Whooping cough epidemic in California

LOS ANGELES A typical case of the disease, formally called pertussis, starts with a cough and runny nose for one to two weeks, followed by weeks to months of rapid coughing fits that sometimes end with a whooping sound.

In L.A. County, there have been 148 suspected cases so far, 70 of which have been confirmed in a lab. And experts expect it to exceed the number of cases last year.

In an average year, L.A. County has one or no deaths from pertussis, but this year two infants have died from it.

Infants under a year are at the highest risk for developing the most severe and possibly even fatal complications.

"Babies when they get to that stage they are at high risk of having apnea," said California Department of Public Health director Dr. Mark Horton. "That can lead to a lesser blood flow to their brain. It can lead to seizures and death."

A recent study showed 41 percent of infants with whooping cough got it from a sibling. Thirty-eight percent got it from their mother and 17 percent from their father.

"If you are immunized as an adult then you are not at risk of being infected. And since most infants acquire the infection from adults the more likely we can save babies," said Dr. Horton.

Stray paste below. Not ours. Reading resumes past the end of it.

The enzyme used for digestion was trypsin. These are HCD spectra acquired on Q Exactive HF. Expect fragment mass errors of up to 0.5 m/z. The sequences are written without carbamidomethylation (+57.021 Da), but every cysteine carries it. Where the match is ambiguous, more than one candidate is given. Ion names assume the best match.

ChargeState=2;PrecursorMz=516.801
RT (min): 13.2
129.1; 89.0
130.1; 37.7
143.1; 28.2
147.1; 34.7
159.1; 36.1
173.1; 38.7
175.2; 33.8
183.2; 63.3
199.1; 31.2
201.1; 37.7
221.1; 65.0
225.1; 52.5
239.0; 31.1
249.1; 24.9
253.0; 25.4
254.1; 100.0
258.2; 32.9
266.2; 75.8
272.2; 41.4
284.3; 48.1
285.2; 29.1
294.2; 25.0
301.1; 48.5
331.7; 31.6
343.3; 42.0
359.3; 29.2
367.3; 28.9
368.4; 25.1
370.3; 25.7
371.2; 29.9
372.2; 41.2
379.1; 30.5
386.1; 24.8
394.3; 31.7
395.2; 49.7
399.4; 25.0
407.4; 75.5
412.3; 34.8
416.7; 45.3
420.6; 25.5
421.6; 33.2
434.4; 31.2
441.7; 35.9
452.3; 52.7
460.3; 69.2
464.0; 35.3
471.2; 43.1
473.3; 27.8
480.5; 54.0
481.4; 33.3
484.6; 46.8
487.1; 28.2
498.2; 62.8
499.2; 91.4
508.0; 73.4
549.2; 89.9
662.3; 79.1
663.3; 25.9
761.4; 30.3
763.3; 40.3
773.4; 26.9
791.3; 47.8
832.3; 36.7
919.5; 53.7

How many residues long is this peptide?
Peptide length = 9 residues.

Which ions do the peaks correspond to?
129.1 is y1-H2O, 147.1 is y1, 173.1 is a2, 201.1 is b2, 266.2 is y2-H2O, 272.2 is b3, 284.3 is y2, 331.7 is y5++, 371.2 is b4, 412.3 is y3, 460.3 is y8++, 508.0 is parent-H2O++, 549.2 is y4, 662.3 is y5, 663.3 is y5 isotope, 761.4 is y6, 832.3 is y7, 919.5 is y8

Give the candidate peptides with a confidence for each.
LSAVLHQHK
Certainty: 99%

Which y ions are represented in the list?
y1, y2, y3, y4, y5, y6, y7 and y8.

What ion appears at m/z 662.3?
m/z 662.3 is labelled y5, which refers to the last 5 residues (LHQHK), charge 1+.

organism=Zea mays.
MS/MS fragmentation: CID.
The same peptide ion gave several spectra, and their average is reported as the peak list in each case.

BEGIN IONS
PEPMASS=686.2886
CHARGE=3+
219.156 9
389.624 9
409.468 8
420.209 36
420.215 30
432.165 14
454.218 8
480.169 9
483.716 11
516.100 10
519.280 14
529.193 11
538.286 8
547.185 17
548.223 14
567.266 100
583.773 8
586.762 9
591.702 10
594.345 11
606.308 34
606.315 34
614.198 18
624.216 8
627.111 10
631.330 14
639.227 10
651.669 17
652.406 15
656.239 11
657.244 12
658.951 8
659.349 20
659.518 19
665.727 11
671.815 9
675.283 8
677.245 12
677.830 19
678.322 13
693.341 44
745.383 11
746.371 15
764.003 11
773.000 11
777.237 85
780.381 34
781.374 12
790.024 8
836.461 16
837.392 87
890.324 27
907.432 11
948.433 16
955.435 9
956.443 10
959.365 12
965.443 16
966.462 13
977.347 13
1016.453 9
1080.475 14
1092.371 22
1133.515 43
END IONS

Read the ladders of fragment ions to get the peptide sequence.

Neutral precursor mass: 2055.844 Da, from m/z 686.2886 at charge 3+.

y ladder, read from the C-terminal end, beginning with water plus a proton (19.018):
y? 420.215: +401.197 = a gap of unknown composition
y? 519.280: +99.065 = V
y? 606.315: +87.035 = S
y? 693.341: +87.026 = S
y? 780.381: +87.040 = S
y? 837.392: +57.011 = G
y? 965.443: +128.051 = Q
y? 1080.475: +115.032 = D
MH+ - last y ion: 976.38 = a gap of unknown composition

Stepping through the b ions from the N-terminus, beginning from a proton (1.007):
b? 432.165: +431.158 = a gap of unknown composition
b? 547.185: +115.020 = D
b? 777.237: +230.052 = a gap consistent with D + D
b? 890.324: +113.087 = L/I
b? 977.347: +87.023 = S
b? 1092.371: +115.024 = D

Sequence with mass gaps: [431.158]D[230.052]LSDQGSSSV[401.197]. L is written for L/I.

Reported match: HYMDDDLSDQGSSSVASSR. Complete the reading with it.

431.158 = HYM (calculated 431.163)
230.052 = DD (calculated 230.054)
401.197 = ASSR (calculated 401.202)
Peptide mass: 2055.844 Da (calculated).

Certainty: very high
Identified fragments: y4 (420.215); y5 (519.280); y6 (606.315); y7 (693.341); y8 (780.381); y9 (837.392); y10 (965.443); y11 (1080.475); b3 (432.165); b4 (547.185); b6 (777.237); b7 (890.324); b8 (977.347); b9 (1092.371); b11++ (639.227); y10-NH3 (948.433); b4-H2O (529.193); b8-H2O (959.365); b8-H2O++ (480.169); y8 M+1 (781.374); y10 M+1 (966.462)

All the more reason children between the ages of 4 and 6 should get immunized against it. It is also important to make sure kids get a booster shots during their preteen years.

Teens or adults who haven't had a pertussis booster should get one, especially if they live in a household with an infant.

One possible factor in the rise of whooping cough can be attributed to parents who don't want to vaccinate their kids.

Besides immunizations, make sure kids cover their coughs to help prevent the spread of whooping cough. Basic hygiene, like hand washing, helps too.

If you or your child develops a cough that's accompanied by a whooping sound or vomiting, contact your doctor right away.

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